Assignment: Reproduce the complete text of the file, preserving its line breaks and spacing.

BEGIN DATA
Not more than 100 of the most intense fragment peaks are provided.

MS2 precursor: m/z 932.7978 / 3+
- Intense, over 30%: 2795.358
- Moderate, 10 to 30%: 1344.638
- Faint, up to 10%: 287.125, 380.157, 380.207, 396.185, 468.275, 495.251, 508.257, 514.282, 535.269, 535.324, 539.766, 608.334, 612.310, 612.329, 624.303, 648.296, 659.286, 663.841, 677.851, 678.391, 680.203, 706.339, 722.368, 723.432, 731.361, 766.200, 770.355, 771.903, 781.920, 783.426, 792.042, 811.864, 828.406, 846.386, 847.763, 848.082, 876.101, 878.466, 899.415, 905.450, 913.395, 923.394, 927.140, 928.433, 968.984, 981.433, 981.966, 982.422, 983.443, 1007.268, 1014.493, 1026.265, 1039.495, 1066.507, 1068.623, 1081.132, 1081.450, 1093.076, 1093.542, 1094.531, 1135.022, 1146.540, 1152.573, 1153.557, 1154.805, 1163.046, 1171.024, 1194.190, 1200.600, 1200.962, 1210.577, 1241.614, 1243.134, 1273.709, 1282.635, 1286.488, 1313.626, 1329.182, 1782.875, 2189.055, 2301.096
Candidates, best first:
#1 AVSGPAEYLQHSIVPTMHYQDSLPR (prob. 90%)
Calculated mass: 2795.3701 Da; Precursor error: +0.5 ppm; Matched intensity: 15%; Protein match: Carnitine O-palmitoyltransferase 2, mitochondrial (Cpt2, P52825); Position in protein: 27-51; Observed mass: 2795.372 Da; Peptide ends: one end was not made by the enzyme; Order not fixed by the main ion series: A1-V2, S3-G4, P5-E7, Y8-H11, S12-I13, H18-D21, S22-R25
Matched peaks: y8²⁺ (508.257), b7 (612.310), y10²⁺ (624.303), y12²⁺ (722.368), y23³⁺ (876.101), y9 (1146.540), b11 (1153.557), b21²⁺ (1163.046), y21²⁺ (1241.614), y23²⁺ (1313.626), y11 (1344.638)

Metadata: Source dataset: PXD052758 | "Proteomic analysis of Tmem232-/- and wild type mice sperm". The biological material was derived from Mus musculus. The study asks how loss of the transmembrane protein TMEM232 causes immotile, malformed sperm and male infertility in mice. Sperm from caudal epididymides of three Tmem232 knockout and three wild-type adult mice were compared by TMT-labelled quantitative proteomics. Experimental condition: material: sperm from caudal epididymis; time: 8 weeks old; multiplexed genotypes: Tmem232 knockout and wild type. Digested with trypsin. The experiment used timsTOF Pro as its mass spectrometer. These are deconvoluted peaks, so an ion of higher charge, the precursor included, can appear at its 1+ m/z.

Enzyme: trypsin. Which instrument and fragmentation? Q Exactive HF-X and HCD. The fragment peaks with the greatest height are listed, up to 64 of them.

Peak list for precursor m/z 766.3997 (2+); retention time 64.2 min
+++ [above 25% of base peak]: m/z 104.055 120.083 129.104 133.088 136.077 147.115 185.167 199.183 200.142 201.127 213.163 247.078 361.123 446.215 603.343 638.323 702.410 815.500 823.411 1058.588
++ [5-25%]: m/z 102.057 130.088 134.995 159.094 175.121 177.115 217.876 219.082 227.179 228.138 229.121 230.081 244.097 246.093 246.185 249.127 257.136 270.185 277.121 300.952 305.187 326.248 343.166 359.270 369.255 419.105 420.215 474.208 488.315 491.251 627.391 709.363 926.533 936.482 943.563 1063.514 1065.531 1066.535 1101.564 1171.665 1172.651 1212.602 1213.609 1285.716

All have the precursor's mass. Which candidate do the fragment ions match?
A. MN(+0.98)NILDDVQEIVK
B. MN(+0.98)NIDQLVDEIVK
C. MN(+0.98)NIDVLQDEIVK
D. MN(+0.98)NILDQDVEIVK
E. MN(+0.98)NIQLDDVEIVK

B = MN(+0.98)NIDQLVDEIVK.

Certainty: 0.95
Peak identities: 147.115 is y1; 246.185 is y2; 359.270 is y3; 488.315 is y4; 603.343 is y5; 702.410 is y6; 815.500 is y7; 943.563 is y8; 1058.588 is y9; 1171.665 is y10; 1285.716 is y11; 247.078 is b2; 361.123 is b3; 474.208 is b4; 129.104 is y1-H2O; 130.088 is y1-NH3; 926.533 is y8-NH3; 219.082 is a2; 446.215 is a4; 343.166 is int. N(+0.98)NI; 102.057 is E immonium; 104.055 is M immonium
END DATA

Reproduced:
Not more than 100 of the most intense fragment peaks are provided.

MS2 precursor: m/z 932.7978 / 3+
- Intense, over 30%: 2795.358
- Moderate, 10 to 30%: 1344.638
- Faint, up to 10%: 287.125, 380.157, 380.207, 396.185, 468.275, 495.251, 508.257, 514.282, 535.269, 535.324, 539.766, 608.334, 612.310, 612.329, 624.303, 648.296, 659.286, 663.841, 677.851, 678.391, 680.203, 706.339, 722.368, 723.432, 731.361, 766.200, 770.355, 771.903, 781.920, 783.426, 792.042, 811.864, 828.406, 846.386, 847.763, 848.082, 876.101, 878.466, 899.415, 905.450, 913.395, 923.394, 927.140, 928.433, 968.984, 981.433, 981.966, 982.422, 983.443, 1007.268, 1014.493, 1026.265, 1039.495, 1066.507, 1068.623, 1081.132, 1081.450, 1093.076, 1093.542, 1094.531, 1135.022, 1146.540, 1152.573, 1153.557, 1154.805, 1163.046, 1171.024, 1194.190, 1200.600, 1200.962, 1210.577, 1241.614, 1243.134, 1273.709, 1282.635, 1286.488, 1313.626, 1329.182, 1782.875, 2189.055, 2301.096
Candidates, best first:
#1 AVSGPAEYLQHSIVPTMHYQDSLPR (prob. 90%)
Calculated mass: 2795.3701 Da; Precursor error: +0.5 ppm; Matched intensity: 15%; Protein match: Carnitine O-palmitoyltransferase 2, mitochondrial (Cpt2, P52825); Position in protein: 27-51; Observed mass: 2795.372 Da; Peptide ends: one end was not made by the enzyme; Order not fixed by the main ion series: A1-V2, S3-G4, P5-E7, Y8-H11, S12-I13, H18-D21, S22-R25
Matched peaks: y8²⁺ (508.257), b7 (612.310), y10²⁺ (624.303), y12²⁺ (722.368), y23³⁺ (876.101), y9 (1146.540), b11 (1153.557), b21²⁺ (1163.046), y21²⁺ (1241.614), y23²⁺ (1313.626), y11 (1344.638)

Metadata: Source dataset: PXD052758 | "Proteomic analysis of Tmem232-/- and wild type mice sperm". The biological material was derived from Mus musculus. The study asks how loss of the transmembrane protein TMEM232 causes immotile, malformed sperm and male infertility in mice. Sperm from caudal epididymides of three Tmem232 knockout and three wild-type adult mice were compared by TMT-labelled quantitative proteomics. Experimental condition: material: sperm from caudal epididymis; time: 8 weeks old; multiplexed genotypes: Tmem232 knockout and wild type. Digested with trypsin. The experiment used timsTOF Pro as its mass spectrometer. These are deconvoluted peaks, so an ion of higher charge, the precursor included, can appear at its 1+ m/z.

Enzyme: trypsin. Which instrument and fragmentation? Q Exactive HF-X and HCD. The fragment peaks with the greatest height are listed, up to 64 of them.

Peak list for precursor m/z 766.3997 (2+); retention time 64.2 min
+++ [above 25% of base peak]: m/z 104.055 120.083 129.104 133.088 136.077 147.115 185.167 199.183 200.142 201.127 213.163 247.078 361.123 446.215 603.343 638.323 702.410 815.500 823.411 1058.588
++ [5-25%]: m/z 102.057 130.088 134.995 159.094 175.121 177.115 217.876 219.082 227.179 228.138 229.121 230.081 244.097 246.093 246.185 249.127 257.136 270.185 277.121 300.952 305.187 326.248 343.166 359.270 369.255 419.105 420.215 474.208 488.315 491.251 627.391 709.363 926.533 936.482 943.563 1063.514 1065.531 1066.535 1101.564 1171.665 1172.651 1212.602 1213.609 1285.716

All have the precursor's mass. Which candidate do the fragment ions match?
A. MN(+0.98)NILDDVQEIVK
B. MN(+0.98)NIDQLVDEIVK
C. MN(+0.98)NIDVLQDEIVK
D. MN(+0.98)NILDQDVEIVK
E. MN(+0.98)NIQLDDVEIVK

B = MN(+0.98)NIDQLVDEIVK.

Certainty: 0.95
Peak identities: 147.115 is y1; 246.185 is y2; 359.270 is y3; 488.315 is y4; 603.343 is y5; 702.410 is y6; 815.500 is y7; 943.563 is y8; 1058.588 is y9; 1171.665 is y10; 1285.716 is y11; 247.078 is b2; 361.123 is b3; 474.208 is b4; 129.104 is y1-H2O; 130.088 is y1-NH3; 926.533 is y8-NH3; 219.082 is a2; 446.215 is a4; 343.166 is int. N(+0.98)NI; 102.057 is E immonium; 104.055 is M immonium